Instrumentals are not my most favorite thing, or so I said before really listening to jazz and hearing more recent artists like Dirty Three, The Olympians, a lot of post-rock groups and surf rockers, and Budos Band. What used to feel like an occasional novelty on a popular artist’s album — that one quirky instrumental song tucked inside, at the end or as a hidden track on CDs — has evolved and allowed my appreciation for instrumental music to take a turn for the better once I was introduced to bands who were fascinating in instrumental form. No longer resembling Muzak or meditation background, modern artists specializing in instrumentals gave me a huge appreciation of drums, guitars, bass, brass, synthesizers, and so many more noisemakers!
I got into Budos Band when a coworker recommended their first, self-titled album, back in 2005. That lively and spirited debut felt fresh and transcendent; a most fulfilling introduction into instrumental music for me that wasn’t in the indie or post-rock sections. Their sound was indescribable in few words but stretched across lots of genre territory.
Several albums and nearly 15 years later, their 2019 album, “V,” has a darker bent to the music. “The Enchanter” is just one of the tracks that doles out a bit of snarl. The drums get increasingly louder and almost match their signature horn stylings! There is a brooding rock feel with wicked organ and guitar break-outs! They still know how to roll with added funk grooves and danceable shakedowns! But there’s a sly 60s and 70s psychedelic element permeating this song and album a bit more.
Budos Band go deep and moody on guitars here and the horns seem to have grown horns to get to the fiery, growling niches in this song. Every album expands on their unique, core funky sound and just grows bolder in time! Listen to anything they’ve done!!!
Georgia released her debut album in 2015, and she made some noise, but maybe not as much she expected and deserved. If all the tracks on that record had been as good as the first four songs, perhaps everybody would know her by now. However, the daughter of Leftfield cofounder Neil Barnes has this second chance to gain that notoriety. Every list of the best songs of 2019 included the song I’m bringing you today. “About Work The Dancefloor” is a disco party anthem with retro 80s synthesizers and hedonistic lyrics.
’Cause I don’t have much in terms of money now
I don’t have material gifts for you
You want me to stay a while, stay a while
To be in a moment with you
I was just thinking about work the dancefloor
I was just thinking about work the dancefloor
I was just thinking about work the dancefloor
I was just thinking about work the dancefloor
This singer, songwriter, composer, and drummer has focused on the nostalgia for the dancefloor in her new album Seeking Thrills, the first one to watch this year! In fact, Georgia told an interviewer: “I made this song after a weekend in Berlin entirely dancing in a few clubs and I realised how important the dancefloor is to people to give them a certain relief from their everyday activities.”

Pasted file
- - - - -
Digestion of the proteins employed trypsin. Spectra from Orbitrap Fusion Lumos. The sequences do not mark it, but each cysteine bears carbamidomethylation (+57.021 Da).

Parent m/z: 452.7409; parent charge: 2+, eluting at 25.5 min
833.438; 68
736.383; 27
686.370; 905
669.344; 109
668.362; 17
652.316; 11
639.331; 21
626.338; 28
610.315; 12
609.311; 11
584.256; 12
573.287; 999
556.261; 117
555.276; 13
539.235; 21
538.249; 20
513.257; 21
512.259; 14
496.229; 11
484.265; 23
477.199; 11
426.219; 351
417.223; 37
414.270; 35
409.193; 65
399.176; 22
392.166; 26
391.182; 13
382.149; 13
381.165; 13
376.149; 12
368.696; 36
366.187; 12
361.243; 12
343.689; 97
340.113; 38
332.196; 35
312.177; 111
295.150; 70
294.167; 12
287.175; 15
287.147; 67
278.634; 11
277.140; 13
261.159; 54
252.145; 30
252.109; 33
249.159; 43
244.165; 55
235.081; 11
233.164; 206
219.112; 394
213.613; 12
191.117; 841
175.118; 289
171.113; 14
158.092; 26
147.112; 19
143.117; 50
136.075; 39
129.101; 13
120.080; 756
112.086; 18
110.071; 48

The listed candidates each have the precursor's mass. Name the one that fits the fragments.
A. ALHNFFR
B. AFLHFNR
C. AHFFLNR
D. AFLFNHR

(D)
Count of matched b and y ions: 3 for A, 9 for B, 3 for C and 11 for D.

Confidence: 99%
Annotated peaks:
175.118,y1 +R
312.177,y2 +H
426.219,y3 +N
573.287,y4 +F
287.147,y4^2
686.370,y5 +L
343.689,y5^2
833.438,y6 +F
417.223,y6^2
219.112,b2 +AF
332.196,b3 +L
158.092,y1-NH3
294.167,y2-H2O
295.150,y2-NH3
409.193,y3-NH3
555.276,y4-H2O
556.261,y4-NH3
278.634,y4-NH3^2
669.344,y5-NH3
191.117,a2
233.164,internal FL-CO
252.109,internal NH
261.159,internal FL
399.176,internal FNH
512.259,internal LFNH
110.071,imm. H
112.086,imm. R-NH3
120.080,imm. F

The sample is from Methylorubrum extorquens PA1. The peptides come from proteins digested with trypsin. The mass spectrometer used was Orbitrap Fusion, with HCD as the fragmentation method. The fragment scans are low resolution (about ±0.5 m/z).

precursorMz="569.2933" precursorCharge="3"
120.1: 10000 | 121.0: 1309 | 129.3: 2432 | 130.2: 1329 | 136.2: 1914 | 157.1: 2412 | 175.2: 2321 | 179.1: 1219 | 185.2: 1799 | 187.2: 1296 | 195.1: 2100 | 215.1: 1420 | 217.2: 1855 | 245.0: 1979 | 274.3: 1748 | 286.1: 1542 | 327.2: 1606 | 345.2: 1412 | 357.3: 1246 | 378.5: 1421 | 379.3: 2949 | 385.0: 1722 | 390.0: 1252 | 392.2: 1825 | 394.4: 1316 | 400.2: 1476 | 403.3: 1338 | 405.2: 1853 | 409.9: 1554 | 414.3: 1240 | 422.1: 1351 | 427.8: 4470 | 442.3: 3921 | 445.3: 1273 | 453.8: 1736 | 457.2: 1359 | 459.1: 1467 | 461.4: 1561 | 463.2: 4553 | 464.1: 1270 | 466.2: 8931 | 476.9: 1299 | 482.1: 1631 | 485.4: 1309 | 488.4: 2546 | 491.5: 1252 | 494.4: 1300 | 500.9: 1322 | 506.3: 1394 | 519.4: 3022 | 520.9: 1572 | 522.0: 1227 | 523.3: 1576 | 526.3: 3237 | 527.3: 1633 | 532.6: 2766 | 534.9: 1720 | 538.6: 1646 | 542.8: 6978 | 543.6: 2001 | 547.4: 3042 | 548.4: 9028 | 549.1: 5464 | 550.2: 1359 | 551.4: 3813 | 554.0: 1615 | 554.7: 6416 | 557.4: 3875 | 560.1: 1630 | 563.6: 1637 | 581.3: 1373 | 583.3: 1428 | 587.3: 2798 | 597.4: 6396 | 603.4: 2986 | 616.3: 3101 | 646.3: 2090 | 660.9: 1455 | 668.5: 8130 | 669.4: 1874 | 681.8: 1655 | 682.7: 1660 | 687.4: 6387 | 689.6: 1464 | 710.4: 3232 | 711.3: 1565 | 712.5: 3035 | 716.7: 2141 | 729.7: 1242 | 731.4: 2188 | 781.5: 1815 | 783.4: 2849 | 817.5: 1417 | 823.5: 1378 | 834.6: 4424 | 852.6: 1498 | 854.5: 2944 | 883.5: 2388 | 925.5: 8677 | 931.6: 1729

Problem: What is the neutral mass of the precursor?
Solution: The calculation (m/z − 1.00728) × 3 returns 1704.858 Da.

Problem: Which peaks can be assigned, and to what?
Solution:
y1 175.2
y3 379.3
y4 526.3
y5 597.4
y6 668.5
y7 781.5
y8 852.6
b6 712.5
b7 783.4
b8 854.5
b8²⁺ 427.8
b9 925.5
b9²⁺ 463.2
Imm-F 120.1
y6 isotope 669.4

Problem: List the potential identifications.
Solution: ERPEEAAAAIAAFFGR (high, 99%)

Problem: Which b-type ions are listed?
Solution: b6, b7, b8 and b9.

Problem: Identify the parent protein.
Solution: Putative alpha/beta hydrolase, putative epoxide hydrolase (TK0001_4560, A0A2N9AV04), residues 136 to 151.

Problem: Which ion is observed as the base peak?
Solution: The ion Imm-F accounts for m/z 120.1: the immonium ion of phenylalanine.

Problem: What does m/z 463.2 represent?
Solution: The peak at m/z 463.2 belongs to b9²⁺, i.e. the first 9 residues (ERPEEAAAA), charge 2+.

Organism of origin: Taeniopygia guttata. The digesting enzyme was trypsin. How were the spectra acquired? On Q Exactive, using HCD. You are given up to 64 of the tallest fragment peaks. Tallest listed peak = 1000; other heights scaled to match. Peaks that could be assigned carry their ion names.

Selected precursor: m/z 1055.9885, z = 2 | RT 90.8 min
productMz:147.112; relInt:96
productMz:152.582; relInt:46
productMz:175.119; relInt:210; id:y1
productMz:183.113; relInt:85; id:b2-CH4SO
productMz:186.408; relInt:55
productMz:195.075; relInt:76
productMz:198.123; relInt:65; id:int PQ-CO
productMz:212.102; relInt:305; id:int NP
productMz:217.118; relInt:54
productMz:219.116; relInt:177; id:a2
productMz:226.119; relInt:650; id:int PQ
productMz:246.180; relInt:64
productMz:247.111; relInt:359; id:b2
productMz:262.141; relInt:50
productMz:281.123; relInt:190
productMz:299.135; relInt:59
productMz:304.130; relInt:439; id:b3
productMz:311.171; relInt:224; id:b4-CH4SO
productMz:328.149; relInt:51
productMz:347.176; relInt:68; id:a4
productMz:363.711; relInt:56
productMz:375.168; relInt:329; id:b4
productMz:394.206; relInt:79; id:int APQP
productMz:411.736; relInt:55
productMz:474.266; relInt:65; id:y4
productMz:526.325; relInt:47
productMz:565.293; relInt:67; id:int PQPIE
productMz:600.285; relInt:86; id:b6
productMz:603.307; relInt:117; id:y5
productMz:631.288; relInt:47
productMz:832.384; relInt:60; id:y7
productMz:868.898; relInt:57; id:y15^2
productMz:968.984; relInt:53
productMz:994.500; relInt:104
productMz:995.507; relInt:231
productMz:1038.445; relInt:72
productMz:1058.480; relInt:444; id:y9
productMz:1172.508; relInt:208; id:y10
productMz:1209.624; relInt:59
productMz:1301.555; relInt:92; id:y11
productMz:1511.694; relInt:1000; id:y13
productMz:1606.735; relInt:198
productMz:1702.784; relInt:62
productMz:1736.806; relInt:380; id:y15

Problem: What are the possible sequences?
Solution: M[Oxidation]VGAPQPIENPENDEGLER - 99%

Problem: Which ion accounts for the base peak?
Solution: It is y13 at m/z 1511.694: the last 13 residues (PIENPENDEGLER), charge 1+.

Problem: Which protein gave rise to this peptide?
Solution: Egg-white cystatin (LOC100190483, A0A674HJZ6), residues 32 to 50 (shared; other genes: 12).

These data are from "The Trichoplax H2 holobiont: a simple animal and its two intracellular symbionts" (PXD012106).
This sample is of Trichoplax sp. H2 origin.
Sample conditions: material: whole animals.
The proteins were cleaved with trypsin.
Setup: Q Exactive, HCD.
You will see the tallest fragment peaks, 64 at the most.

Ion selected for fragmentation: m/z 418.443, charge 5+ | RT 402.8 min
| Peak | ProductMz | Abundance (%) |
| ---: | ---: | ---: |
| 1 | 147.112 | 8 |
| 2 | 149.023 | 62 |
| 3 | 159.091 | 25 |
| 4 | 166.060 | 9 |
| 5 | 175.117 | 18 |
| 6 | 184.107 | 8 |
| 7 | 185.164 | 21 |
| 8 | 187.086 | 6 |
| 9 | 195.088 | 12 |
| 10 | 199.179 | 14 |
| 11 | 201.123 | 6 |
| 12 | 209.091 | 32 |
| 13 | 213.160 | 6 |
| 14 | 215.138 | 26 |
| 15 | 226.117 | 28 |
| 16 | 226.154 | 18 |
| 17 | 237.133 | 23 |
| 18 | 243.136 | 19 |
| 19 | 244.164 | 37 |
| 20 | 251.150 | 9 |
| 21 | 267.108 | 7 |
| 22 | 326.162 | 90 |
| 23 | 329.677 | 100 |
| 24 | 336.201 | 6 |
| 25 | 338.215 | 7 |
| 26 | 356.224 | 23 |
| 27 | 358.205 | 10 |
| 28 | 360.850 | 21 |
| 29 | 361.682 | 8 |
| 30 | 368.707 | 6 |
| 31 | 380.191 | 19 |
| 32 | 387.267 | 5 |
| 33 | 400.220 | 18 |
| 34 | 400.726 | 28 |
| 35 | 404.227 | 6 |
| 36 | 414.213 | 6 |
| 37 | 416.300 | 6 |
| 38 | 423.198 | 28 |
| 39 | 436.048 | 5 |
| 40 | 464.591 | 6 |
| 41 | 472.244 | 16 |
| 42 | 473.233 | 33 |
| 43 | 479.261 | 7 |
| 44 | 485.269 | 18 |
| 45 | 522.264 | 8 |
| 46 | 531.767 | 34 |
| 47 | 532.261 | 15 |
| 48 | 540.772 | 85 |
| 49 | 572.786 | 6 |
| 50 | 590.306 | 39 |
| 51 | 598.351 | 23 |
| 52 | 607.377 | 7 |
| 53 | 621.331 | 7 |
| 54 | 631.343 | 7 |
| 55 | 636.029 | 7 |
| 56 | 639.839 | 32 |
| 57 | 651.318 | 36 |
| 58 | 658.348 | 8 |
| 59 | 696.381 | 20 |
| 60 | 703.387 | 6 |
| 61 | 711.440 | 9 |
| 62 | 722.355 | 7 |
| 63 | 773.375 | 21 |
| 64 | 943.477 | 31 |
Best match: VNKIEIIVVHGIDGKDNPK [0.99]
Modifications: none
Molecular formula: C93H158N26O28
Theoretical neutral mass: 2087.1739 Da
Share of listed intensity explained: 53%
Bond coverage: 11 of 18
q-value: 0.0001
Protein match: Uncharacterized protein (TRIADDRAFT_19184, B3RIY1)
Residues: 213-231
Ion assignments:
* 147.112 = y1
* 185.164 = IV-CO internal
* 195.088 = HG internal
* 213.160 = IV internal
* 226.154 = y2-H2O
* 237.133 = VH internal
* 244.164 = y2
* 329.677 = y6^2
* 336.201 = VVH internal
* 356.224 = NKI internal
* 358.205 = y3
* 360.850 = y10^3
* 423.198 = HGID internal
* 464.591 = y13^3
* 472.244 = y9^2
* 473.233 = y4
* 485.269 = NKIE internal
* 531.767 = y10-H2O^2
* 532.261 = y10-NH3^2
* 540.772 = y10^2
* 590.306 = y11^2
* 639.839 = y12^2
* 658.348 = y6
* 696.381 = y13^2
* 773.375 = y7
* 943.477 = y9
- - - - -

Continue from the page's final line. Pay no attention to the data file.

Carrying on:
The video is a stunning production, visually connecting to the 80s and early 90s aesthetics and imagery. Her crazy fairy tale matches the visuals of Stranger Things, A Nightmare on Elm Street, and her catchy tunes and way of singing remind us of Robyn. The Swedish singer may be a strong influence in the sound of Georgia’s new album.
Enjoy the song and the video, and do yourself a favour: listen to Seeking Thrills first. This is one to include in the best of 2020 for sure.
If you’re anything like me, then you spend each November eagerly anticipating Spotify’s custom Wrapped playlists that conveniently compile your top-listened tracks from the year. This year, Spotify users got an additional surprise in their end-of-the-year roundup: their artist of the decade. While this feature might not be as fully-baked for newer Spotify users, I’ve been using the service since 2011, so they have PLENTY of data on my listening habits. Still, I was a bit surprised to learn that my artist of the decade was Drake. But with just a moments worth of reflection, I could admit it was true. I listened to a lot of Drake over the past 8 years, and while he’s definitely exhibited some problematic behavior in more recent years (texting young actresses, collaborating with Chris Brown), I can’t say I haven’t enjoyed many of his songs immensely.
That said, I definitely vibed with certain albums much more than others. Without further ado, here are my top 10 Drake songs of the decade:
10. “Shot For Me” (from 2011’s Take Care)
I still remember listening to this track on repeat in my first apartment. This song is a ruthless revenge track aimed at an ex. Whether or not it’s based on a real breakup, I’m not sure. But the message is clear. “Fuck you. You fucked up when you let me go, and I know you know it. LOL!” The assumption is that this ex is struggling with this realization, and using excessive amounts of alcohol to get through the pain (like you do…). Which makes the refrain & title, “take a shot for me,” so very savage. And if you relate more to Drake than to the ex in this story, then it is also so very satisfying.